As I’ve banged on about numerous times, it costs me £20 a pop to go to London (where all these things take place). If they’re not paid opportunities and if I don’t have money coming in, I’m essentially losing money every-time I do this kinda work (which is soul destroying). And although it can be fun, it is still work, because it’s content for my channel/blog which is my only source of income till I get my Etsy store rockin’ and rolling. Sometimes it’s worth it for the investment, it may be a bit hitter views wise and bring more subscribers, which will then put you in a better bargaining position for future sponsored work, or just be good for the illusion of blogger status.
But with my finances as they are I generally can’t think that way right now.
You aren’t paid to attend or carry out these interviews because as a creator you have often taken the place of slot which would be filled by a journalist, and they would have been paid by the publication for the content. We don’t have a publication to invoice, because we are the publication. So sadly I simply can’t ask for my expenses to be covered,
As I’m uploading less while focusing on my art shop, I am also trying to consider each upload a bit more carefully, and trying to offer content that genuinely will appeal to the tastes and interests of my particular subscribers. So the last few weeks I’ve been weighing up suitability to my channel, the cost to my energy levels and health, but also it’s effect on my bank bank balance. Sadly not all of us are in the position to say yes to all the fun stuff that comes our way, and we may also have to say yes to the not so fun opportunities that come our way. In my current position I would say yes to a sponsored post if I thought I could make it work morally and stylistically and if I could be honest, even if it wasn’t exactly the dreamiest of collabs at first sight.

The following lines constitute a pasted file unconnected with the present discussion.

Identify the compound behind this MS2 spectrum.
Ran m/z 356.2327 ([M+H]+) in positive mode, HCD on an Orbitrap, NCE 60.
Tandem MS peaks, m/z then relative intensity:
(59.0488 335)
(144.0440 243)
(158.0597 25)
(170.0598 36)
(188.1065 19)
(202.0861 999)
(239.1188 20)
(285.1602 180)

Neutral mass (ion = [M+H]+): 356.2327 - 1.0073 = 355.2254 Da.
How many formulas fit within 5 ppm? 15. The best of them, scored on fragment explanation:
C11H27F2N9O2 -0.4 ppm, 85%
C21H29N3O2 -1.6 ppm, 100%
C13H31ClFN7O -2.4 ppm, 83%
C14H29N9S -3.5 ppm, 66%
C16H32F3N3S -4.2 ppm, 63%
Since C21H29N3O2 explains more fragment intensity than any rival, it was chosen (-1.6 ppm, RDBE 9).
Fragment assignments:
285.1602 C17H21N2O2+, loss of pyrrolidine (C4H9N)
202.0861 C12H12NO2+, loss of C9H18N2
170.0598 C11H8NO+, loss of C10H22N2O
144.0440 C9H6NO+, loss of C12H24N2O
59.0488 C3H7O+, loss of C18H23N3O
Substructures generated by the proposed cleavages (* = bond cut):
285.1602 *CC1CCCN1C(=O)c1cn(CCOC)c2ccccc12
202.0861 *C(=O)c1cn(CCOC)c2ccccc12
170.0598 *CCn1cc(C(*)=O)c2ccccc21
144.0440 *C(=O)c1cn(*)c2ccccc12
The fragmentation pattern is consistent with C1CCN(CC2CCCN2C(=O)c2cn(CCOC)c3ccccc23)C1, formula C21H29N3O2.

I guess what I’m saying is we’d all love to be the teachers pet, the angelic beacons of morality of the blogging community, and only work with brands and products that are seamlessly connected us and our personal brand, but the fact is they’re not always the brands that want to work with us, and we need to eat, pay the bills…survive. If I hadn’t been so worried about being seen as a sell out in the past, maybe I wouldn’t still be living with my parents at this embarrassingly old age.
Obviously my situation is a bit different. At my level of subs you may not usually think you’re in a position to go full time. You wouldn’t have to say yes to a sponsored post that doesn’t get you giddy with excitement because you’d be making money from your other job.. But I’ve turned to YouTube as a salvation of sorts. I wanted to see if it was possible for me to earn money, even when largely in bed, without having to rely on benefits. Just to reassure smaller bloggers, there really are plenty of opportunities for our size too, but they’re just not necessarily the big or recognisable brands that instantly inject a stamp of credibility to your personal brand.
So, in summary, I’ll never work with a brand or promote a product I think is bad, and I’ll never say something positive which I don’t believe to be true, but you may see me do some collabs that might be random, obscure, or a yard or too from sponsorship ‘goals’. But they’ll still be transparent and honest. Promise.
You wan’t me to eat, right?